There is film noir . . . and then there is film noir so obviously delicious that it makes you drool. Double Indemnity is a clear example of the latter, almost belonging in a subgenre by itself. As Vinnie so aptly pointed out, it's a film which easily opens itself up to that special sort of parody which also works as an homage (the same way a shot of a flock of birds nesting on a playground jungle gym works). How many ordinary housewives have wished they could put on a pair of OVERLY FRICKIN' OBVIOUS "HEY, LOOK AT ME. I'M PLOTTING AGAINST MY HUSBAND" dark glasses and go wander through a grocery store to chat with their accomplice/lover over the tops of the aisle shelves (and is this why contemporary supermarkets have their shelves so high? Has the domestic murder rate plummeted as a result?).

    One final note about Edward G. Robinson and his "special career Oscar". After the investigation is closed on why Angela Lansbury always seems to show up wherever a murder occurs, can we get around to researching why people seem to drop dead soon after they receive a "Special Career Oscar"?"

    Thank you for your wonderful comments, Michael! As for the mortality rate of Special Career Oscar winners, let's be encouraged by the likes of Peter O'Toole and Kirk Douglas -- not to put the whammy on it! :-)

  11. Yet another excellent review, Dorian. You know, I can see Dick Powell as Walter, though I thought Fred MacMurray was very good in the role. But no one could play a "bad girl" as well as Barbara Stanwyck. She's so convincing that Walter's fate is scripted from their first meeting. One can easily see how the alluring Phyllis (I liked Barbara as a blonde) could lure a decent-enough chap like Walter into committing murder. I watched this again last year and, this time around, appreciated just how good Edward G. Robinson was as "the Voice of Reason" (love your description). I don't recall seeing the TV remake, though I saw just about every TV-movie made in that time period. But Samanatha Eggar as Phyllis--yuck!

  12. Rick, many thanks for your glowing review of my blog post! Glad you liked my "Voice of Reason" description of Keyes, too; he's one of my favorite fictional characters! :-)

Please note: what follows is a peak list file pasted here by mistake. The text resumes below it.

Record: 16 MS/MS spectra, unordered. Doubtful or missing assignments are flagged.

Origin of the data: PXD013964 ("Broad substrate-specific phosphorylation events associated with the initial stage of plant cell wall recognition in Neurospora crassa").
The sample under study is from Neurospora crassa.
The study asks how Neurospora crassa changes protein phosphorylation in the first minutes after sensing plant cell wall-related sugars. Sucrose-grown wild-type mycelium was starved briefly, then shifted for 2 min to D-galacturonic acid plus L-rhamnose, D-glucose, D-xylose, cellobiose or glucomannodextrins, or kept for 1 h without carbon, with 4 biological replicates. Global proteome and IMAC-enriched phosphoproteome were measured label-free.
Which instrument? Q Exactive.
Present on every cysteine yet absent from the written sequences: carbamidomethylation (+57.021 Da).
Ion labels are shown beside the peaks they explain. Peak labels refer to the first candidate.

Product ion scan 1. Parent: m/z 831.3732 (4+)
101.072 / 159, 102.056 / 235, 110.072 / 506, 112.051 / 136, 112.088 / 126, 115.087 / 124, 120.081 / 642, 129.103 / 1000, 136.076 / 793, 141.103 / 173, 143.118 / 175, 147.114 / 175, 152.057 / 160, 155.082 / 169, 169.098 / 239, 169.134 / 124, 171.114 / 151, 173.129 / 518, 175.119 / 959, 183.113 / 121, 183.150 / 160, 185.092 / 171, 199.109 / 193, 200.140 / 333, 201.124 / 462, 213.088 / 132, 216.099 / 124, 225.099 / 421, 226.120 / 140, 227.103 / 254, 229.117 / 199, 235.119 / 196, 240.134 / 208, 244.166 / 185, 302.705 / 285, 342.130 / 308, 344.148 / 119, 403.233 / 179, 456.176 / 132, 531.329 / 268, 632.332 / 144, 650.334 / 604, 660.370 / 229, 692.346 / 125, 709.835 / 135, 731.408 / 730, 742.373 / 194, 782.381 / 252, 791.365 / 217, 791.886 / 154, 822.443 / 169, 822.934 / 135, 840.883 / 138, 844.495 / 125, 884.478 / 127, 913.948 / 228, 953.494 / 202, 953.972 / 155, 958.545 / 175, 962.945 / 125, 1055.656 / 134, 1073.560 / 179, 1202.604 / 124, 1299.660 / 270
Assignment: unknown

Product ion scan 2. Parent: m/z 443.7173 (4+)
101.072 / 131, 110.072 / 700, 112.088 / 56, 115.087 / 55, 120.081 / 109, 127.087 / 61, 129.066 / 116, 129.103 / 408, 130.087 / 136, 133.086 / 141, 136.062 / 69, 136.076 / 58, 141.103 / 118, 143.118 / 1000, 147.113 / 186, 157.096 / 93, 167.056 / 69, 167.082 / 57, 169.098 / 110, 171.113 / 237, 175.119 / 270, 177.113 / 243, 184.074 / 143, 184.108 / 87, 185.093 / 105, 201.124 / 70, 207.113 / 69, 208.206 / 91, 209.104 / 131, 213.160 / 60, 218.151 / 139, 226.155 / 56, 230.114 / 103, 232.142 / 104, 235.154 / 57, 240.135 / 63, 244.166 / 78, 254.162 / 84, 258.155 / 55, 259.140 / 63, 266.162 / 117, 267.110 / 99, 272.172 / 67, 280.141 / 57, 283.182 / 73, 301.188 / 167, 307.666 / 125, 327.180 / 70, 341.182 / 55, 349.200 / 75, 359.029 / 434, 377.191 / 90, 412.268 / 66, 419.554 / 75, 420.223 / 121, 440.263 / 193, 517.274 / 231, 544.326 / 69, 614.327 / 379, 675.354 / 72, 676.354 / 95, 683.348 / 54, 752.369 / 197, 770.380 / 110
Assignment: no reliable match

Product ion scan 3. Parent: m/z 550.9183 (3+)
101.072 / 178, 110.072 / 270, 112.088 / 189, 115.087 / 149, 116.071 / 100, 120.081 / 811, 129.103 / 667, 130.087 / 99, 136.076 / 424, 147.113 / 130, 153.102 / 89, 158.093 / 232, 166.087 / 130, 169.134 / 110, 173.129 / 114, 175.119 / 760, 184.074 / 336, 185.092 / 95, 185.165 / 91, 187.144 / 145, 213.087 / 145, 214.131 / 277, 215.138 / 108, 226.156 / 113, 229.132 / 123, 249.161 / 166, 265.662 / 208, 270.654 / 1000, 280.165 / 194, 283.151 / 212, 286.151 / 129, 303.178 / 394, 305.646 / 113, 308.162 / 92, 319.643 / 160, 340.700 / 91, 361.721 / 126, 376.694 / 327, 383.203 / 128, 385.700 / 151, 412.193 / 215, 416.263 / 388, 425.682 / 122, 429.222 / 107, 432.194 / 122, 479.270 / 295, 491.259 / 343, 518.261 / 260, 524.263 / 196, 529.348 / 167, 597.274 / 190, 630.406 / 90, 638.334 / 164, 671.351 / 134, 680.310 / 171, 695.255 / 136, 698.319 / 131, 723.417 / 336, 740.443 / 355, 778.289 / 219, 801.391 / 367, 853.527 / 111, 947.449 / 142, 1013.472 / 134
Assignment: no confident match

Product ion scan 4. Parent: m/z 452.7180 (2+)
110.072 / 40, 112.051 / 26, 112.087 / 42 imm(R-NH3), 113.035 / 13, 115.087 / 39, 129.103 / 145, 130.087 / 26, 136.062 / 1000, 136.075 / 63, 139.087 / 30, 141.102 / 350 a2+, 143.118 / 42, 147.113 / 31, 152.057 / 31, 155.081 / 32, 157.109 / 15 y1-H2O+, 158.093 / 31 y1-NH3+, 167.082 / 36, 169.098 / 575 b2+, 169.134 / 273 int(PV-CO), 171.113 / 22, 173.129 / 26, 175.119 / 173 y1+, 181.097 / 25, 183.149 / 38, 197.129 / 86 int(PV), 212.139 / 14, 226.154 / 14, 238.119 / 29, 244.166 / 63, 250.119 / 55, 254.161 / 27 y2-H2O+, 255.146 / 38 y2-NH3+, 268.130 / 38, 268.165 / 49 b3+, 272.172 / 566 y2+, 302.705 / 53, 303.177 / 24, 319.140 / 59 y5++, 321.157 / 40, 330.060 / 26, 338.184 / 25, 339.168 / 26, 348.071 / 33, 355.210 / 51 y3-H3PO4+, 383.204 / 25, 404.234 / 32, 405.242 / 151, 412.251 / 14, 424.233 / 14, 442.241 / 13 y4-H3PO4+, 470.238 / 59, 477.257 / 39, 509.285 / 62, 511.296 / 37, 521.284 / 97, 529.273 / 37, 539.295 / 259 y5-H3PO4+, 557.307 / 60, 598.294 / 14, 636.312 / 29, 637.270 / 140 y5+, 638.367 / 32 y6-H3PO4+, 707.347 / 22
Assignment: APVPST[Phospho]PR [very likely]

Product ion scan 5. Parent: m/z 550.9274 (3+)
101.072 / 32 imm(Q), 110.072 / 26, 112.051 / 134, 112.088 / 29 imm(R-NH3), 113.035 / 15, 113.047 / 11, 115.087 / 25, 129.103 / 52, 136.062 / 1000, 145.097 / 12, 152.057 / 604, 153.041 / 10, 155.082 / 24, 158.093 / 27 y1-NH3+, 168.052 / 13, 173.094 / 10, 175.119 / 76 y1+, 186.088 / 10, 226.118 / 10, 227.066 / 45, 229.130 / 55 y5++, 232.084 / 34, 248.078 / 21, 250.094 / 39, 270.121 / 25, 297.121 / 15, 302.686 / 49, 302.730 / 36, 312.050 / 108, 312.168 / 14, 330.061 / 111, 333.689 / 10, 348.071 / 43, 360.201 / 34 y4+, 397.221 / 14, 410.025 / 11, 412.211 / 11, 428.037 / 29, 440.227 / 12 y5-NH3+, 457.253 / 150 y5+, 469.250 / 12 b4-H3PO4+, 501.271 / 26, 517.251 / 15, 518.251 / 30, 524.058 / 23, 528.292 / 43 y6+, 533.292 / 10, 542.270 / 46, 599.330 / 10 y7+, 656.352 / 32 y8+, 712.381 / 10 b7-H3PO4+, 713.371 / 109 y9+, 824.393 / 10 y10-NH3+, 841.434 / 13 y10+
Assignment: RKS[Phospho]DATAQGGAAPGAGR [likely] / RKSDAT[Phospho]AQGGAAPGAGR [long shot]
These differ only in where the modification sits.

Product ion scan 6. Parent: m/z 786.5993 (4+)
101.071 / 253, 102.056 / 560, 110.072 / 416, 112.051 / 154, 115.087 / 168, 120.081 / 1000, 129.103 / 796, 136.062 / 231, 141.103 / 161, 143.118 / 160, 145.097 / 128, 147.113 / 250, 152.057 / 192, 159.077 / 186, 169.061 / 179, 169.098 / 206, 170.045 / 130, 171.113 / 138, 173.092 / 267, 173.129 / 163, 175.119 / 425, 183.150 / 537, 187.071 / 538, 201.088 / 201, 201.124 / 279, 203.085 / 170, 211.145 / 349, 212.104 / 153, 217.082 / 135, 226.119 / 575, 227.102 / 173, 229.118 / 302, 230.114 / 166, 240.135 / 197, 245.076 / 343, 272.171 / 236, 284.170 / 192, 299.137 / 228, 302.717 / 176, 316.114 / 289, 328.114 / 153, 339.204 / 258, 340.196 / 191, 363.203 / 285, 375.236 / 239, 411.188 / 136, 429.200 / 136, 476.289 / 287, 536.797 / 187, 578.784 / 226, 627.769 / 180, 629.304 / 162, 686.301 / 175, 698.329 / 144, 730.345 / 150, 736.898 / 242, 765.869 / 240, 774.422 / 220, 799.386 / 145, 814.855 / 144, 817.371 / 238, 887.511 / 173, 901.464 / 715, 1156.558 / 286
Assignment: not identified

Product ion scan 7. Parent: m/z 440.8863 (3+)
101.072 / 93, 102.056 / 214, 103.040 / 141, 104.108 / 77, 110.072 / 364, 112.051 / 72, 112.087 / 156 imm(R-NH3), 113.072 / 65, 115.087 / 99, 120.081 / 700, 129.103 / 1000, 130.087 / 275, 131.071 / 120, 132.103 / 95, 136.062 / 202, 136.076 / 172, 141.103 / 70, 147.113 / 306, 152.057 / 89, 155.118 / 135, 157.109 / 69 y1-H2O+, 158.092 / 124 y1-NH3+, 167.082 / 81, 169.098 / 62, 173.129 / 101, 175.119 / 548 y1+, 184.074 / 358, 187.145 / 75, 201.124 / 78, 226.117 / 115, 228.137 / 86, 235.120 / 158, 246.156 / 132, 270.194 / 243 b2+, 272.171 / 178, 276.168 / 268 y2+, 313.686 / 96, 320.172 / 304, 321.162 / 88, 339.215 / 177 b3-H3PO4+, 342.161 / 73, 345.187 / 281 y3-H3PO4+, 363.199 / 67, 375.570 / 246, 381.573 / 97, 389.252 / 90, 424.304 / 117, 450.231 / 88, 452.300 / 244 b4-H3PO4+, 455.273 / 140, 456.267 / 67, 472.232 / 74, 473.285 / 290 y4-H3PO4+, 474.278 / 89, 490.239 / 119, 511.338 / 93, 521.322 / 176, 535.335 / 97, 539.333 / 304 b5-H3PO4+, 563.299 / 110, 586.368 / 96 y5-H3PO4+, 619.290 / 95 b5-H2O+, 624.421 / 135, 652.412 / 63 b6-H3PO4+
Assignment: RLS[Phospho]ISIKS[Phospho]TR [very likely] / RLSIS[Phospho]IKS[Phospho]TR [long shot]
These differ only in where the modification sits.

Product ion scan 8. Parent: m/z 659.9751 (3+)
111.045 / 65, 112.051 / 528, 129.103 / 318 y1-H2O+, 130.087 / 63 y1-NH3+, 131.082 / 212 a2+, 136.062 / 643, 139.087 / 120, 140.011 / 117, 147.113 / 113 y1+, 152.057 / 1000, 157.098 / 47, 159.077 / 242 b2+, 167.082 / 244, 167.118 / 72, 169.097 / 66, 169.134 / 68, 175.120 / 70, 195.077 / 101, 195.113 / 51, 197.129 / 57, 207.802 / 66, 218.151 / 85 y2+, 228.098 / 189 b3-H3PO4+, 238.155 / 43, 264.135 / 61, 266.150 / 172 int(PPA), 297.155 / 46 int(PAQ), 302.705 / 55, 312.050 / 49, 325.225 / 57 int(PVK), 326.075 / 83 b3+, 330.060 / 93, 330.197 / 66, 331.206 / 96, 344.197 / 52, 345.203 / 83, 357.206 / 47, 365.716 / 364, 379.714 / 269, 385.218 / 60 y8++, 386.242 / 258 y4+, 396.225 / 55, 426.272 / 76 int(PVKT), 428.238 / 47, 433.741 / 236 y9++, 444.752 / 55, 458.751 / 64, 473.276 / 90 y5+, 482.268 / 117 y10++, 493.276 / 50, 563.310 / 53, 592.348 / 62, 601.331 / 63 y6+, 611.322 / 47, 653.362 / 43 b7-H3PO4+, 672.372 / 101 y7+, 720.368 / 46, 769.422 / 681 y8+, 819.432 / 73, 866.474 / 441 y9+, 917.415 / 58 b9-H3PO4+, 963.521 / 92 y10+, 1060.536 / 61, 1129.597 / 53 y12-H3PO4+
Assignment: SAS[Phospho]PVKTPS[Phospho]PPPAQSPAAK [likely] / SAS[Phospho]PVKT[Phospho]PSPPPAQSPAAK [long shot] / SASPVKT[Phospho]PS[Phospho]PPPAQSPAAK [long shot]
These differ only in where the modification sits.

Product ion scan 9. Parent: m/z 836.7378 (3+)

While I don't think I've ever seen a Barbara Stanwyck performance I didn't like, I must agree that she was the perfect blonde "bad girl" in DOUBLE INDEMNITY. She got several Oscar nominations, but never won one in competition, which is a damn shame.

    "But Samantha Eggar as Phyllis -- yuck!" Rick, I couldn't have said it better myself! No offense meant to Ms. Eggar as a human being, you understand.... :-) Thanks for joining the conversation; always nice to have you drop by!

  13. Dorian, another triumph, wonderful, fantastic --but is it possible you did not mention THAT WIG?! Best femme fatale on screen, WORST hair ever -- only Stanwyck could pull that off.

    It was really hard for me to take Fred seriously after having known him only through My Three Sons. He is very good, but it took me a while to see that when I was younger. Edward G. was just what you said -- perfect, and your assessment of the feelings between he and Walter was right on. Affection was never a part of Fred and Barbara's characters!

    Since you brought it up, I have to say I think Dick Powell would have been a better Walter. He was just wonderful as Marlowe. Of course, Spade and Bridget in Maltese Falcon are my top pick for noir couple.

    I saw the remake -- I must have blocked a lot of it out. Stinko, with only Lee J. Cobb worth watching. I probably didn't give it enough of a chance, but P U was my reaction! LOL!

    I really loved this article -- interesting, funny, your usual style. And you are so right -in the 30's, I don't think the name Nirdlinger meant what it does to us now -- too funny!~

  14. Becky, thanks a million for all your praise; you're good for my fragile little ego, bless you! :-) You'll notice I waited until the review of the 1973 version of DI to mention the otherwise awesome Stanwyck's awful wig, to try to soften the blow. :-) But as you said, it's a testament to the Power of Stanwyck that she could still pull off her femme fatale role even with that "George Washington" wig. THAT, I would have liked to LITERALLY pull off! :-)

    All this talk of Dick Powell (not to be confused with William Powell -- but wouldn't you like to have seen those two in a movie together?) has me wanting to blog about his breakthrough tough-guy role as Raymond Chandler's Philip Marlowe in 1944's MURDER, MY SWEET in the not-too-distant future! Watch this space! :-)